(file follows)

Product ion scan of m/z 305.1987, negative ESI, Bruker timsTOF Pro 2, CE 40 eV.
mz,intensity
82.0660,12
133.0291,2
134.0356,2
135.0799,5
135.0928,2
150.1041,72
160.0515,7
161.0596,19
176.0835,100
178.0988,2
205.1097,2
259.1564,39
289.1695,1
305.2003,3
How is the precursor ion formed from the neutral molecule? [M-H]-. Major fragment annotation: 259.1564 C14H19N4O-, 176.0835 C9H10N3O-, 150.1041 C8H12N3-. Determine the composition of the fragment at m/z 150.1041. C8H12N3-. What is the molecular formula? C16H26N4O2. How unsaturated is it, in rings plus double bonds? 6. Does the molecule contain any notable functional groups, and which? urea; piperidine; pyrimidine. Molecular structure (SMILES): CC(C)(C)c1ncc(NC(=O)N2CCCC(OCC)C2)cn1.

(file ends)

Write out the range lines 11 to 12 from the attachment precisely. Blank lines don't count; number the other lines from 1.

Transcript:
176.0835,100
178.0988,2